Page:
Moshe Safdie, CC, architect, professor, urban planner, educator, theorist, author (born 14 July 1938 in Haifa, Palestine [now Israel]). A Companion of the Order of Canada, Moshe Safdie’s architectural designs include residential housing, galleries, fine arts complexes, parks, airports, museums, colleges, libraries, government buildings, memorials, masterplans and multi-use complexes. He is perhaps best known in Canada for the Habitat 67 housing complex in Montreal, the National Gallery of Canada in Ottawa and Vancouver Library Square. Safdie’s influence is wide reaching, covering nearly 100 projects on five continents. His Boston-based office has extended its branches to Jerusalem, Toronto, Singapore and Shanghai.
Education and Early Career
Safdie moved with his family to Montreal in 1953. He was educated at McGill University, where he graduated in 1961. After apprenticing with American architect Louis Kahn in Philadelphia, he returned to Montreal in 1964 to oversee the realization of his student thesis: the Habitat 67 model housing complex built for Expo 67 in Montreal, which earned Safdie the 1967 Construction Man of the Year Award from Engineering News Record and the Massey Medal for Architecture.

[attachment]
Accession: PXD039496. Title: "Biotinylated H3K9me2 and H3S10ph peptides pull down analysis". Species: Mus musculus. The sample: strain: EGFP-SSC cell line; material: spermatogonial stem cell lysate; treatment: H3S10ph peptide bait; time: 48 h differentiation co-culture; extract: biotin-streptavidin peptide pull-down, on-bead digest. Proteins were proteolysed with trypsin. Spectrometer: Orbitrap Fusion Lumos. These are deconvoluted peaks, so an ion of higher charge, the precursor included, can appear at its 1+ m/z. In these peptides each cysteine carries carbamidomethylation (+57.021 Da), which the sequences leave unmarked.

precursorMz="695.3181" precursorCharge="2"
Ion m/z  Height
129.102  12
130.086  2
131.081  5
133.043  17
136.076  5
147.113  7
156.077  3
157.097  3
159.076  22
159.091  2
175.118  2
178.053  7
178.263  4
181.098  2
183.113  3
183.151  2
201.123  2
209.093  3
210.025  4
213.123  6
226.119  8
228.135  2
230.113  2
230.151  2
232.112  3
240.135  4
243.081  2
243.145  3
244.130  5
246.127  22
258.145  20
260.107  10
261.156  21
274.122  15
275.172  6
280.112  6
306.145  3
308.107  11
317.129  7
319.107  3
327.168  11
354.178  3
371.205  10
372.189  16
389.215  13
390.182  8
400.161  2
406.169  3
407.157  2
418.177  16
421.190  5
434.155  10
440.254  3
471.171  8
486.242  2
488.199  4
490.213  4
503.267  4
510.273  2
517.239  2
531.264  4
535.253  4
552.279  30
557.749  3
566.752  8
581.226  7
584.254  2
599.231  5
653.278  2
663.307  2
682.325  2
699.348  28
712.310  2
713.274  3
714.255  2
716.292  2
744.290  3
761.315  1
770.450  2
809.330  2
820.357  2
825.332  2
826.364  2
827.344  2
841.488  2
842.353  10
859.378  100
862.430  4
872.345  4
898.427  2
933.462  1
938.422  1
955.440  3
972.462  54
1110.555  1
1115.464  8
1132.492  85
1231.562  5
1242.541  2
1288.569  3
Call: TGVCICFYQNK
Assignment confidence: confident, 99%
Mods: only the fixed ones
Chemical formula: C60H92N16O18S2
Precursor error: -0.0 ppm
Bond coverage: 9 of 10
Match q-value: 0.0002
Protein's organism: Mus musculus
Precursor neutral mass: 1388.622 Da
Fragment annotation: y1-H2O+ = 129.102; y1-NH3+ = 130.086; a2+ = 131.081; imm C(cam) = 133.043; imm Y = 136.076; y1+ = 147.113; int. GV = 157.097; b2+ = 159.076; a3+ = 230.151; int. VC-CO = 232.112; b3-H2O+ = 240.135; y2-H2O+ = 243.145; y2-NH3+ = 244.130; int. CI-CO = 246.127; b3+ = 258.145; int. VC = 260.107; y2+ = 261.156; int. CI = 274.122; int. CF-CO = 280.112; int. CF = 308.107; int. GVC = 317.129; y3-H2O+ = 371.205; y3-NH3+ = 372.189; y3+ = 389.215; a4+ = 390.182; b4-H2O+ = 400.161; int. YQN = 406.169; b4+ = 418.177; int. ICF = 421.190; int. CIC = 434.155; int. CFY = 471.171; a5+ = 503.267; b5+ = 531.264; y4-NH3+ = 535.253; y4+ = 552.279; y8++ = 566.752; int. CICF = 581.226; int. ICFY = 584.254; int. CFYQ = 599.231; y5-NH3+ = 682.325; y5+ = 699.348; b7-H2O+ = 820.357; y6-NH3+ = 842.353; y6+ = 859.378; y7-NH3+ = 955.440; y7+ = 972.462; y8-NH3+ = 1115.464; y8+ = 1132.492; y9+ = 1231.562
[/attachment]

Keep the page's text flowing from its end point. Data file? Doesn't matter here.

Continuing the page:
Did you know?
Habitat 67 was designated a historic monument by the government of Quebec in 2009. This heritage designation also applies to units 1011 and 1012.
Major Works in Canada